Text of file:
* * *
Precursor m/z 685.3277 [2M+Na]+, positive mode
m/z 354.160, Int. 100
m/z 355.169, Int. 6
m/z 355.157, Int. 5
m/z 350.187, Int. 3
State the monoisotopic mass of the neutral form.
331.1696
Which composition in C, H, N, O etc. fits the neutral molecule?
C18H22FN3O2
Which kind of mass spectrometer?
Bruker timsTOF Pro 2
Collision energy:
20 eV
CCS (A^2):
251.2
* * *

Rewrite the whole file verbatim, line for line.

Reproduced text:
Precursor m/z 685.3277 [2M+Na]+, positive mode
m/z 354.160, Int. 100
m/z 355.169, Int. 6
m/z 355.157, Int. 5
m/z 350.187, Int. 3
State the monoisotopic mass of the neutral form.
331.1696
Which composition in C, H, N, O etc. fits the neutral molecule?
C18H22FN3O2
Which kind of mass spectrometer?
Bruker timsTOF Pro 2
Collision energy:
20 eV
CCS (A^2):
251.2